November 9, 2004
|MAUREEN FARRELL ARCHIVES|
Another Rigged Election? The Elephant in the Voting Booth
by Maureen Farrell
"Citing concerns about potential terrorism, Warren County officials locked down the county administration building on election night and blocked anyone from observing the vote count as the nation awaited Ohio's returns. County officials say they took the action Tuesday night for homeland security, although state elections officials said they didn't know of any other Ohio county that closed off its elections board. Media organizations protested, saying it violated the law and the public's rights. The Warren results, delayed for hours because of long lines that extended voting past the scheduled close of polls, were part of the last tallies that helped clinch President Bush's re-election." -- The Cincinnati Enquirer
"Bush was to supposed to have watched the election from Crawford but was spirited back to Ohio today [election day] by his jittery advisors. Now he's in Washington. "(Why?!)" -- Max Blum, Nov. 2, 2004
On election night, Peter Jennings looked measurably surprised when he learned that President Bush had provided a tape of himself, sitting in the White House, commenting on his impending victory. It was an unprecedented move. No sitting president had ever addressed the nation while polls were still open. It was just not done. But there was George, exuding confidence, offering an election day reminder of our leader's legitimacy.
It was all so perfectly Rovian, too. And why not? The Bush family filmed a similar made-for-TV moment in 2000, you might recall, when they assured America that Florida belonged to George. "There was one exact moment, in fact, when I knew for sure that Al Gore would Never be President of the United States, no matter what the experts were saying, and that was when the whole Bush family suddenly appeared on TV and openly scoffed at the idea of Gore winning Florida," Hunter S. Thompson wrote, two weeks before the Supreme Court's fateful decision." Of course Bush would win Florida. Losing was out of the question. Here was the whole bloody Family laughing & hooting & sneering at the dumbness of the whole world on National TV."
Election night 2004, however, was not punctuated by any such hooting. It was the end of a long and grueling journey for the President of the United States and his supporters. Tales of voter intimidation, computer glitches and "partisan mischief," were reported during early voting in Florida, but somehow those things usually worked in the President's favor. (Would anyone have complained, do you suppose, if John Kerry's brother had been running the show?).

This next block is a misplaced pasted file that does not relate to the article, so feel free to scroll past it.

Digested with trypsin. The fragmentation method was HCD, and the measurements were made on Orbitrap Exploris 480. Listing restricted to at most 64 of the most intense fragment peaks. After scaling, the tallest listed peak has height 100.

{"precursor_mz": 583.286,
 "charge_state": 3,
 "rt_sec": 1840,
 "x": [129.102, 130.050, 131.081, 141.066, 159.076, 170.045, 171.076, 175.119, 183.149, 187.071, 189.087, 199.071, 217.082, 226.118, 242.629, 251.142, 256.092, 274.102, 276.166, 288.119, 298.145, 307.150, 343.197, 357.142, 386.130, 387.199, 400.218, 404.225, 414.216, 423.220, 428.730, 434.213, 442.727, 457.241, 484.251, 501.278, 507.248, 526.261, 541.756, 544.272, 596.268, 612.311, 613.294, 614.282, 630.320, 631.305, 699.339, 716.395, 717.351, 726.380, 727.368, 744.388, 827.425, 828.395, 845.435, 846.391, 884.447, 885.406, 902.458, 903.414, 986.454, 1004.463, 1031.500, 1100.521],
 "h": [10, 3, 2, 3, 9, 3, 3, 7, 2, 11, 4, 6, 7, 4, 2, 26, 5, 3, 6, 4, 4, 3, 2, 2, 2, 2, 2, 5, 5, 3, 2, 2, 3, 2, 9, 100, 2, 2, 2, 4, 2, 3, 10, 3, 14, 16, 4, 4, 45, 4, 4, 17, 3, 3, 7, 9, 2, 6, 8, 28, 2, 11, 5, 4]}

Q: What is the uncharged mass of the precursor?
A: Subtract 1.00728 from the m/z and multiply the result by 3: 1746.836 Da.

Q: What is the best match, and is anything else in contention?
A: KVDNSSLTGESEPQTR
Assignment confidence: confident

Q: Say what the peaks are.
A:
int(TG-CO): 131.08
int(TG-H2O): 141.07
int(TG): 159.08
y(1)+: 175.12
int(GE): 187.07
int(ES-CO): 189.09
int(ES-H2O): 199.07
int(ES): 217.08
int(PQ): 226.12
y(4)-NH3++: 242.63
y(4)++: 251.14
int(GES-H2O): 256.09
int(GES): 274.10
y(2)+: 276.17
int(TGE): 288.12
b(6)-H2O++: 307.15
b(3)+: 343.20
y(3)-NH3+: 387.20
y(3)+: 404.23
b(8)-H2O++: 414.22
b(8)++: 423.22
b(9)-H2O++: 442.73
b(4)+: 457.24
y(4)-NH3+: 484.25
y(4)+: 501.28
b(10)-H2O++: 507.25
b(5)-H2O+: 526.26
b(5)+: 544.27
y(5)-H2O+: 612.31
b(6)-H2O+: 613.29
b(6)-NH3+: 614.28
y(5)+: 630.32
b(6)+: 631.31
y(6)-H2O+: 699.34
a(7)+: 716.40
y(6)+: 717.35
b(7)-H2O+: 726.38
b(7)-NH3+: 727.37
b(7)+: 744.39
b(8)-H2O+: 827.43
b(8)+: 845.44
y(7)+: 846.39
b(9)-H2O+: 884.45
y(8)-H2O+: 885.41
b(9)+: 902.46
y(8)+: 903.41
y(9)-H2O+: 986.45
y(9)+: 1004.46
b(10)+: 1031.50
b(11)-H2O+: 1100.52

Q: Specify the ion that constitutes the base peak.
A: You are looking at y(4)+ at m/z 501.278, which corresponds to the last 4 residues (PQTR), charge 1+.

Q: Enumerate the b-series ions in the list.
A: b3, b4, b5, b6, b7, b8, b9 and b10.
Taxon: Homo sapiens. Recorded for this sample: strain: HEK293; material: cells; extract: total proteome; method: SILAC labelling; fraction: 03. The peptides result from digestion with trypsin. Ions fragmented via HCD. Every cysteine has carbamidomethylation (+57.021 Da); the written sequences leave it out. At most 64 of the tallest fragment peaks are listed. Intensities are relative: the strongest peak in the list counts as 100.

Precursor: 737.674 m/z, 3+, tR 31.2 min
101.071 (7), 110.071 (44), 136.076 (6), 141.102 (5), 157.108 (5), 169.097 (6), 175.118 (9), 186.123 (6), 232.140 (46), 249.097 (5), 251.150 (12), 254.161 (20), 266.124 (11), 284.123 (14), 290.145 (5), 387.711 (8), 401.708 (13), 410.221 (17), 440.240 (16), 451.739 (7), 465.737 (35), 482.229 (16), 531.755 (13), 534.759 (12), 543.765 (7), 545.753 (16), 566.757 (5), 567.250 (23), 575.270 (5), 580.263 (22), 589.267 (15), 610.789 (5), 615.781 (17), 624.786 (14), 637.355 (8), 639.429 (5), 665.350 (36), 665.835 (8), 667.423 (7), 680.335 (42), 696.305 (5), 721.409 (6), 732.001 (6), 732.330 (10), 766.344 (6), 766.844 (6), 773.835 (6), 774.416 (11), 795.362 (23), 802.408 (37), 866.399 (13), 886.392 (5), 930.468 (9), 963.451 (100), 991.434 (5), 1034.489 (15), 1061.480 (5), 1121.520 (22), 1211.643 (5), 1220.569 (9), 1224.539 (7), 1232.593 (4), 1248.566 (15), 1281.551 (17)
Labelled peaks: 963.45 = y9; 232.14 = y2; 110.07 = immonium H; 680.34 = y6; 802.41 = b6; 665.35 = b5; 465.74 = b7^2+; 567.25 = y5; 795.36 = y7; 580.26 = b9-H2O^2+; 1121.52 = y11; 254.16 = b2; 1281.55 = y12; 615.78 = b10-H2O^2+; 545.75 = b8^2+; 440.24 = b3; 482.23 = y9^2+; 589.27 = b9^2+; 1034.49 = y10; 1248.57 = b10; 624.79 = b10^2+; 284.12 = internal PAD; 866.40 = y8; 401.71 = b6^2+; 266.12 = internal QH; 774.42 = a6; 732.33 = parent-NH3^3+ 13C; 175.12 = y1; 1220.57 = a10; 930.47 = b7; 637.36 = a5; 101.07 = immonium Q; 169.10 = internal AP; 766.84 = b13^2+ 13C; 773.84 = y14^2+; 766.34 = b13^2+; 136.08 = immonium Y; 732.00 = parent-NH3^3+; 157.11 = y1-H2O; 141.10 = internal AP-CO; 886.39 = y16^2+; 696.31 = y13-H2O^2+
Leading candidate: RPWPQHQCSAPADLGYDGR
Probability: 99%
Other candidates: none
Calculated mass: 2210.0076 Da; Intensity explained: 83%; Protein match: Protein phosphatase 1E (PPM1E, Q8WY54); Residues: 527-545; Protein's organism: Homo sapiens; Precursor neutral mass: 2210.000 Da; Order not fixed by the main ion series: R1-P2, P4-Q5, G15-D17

And luckily for Mr. Bush, he had friends in high places in the Buckeye State, too. After all, Walden "Wally" O'Dell," head of the voting machine company Diebold, had already expressed a commitment "to helping Ohio deliver its electoral votes to the President" and Ohio Secretary of State Ken "Paper Weight" Blackwell appeared to have Bush's back, as well.
Good thing, too. As early as March, 2004, Ohio had been crowned the #1 potential election day hotspot. "Ohio could become as decisive this year as Florida was four years ago, " Mother Jones reported. "Which is why the state's plan to use paperless touch-screen voting machines has so many up in arms."
In late October, a letter written by former deputy director of Ohio's Auglaize County Board of Elections Ken Nuss revealed why electronic voting machine concerns were well founded. It seems that "against election protocol," former Election Systems and Software (ES&S) employee Joe McGinnis had been "on the main computer that is used to create the ballot and compile election results." < Insert your own fox, hen house and/or "stinking to high heaven" cliche here>.
Why do you suppose Bush's "jittery" advisors whisked him away to Ohio on election day and then back to the White House that night? Why did he appear on TV to assure Americans that victory was his? And why did the federal government advise Ohio's Warren County to prevent the media from watching the vote count? Did it have anything to do with the fact that the Warren results were among the last tallies to help Bush "win"? These questions are as much of a mystery as the bump on Bush's back during the debates.
But the unraveling saga of election 2000-style fraud, suppression and disenfranchisement is becoming clearer by the day.
Everything Old is New Again
"Kerry may never be allowed to be president. All of the plots that were in line during the 2000 election are still there, from the purge list of supposed felons to computer touch screen voting and so on." -- Gore Vidal, Buzzflash, election eve
Despite recent calls for unity, it's impossible to overlook Mr. Bush's past abuses -- particularly since evidence of vote fraud and tampering have yet to be addressed from the last election -- and early warnings about this one have already proven prescient.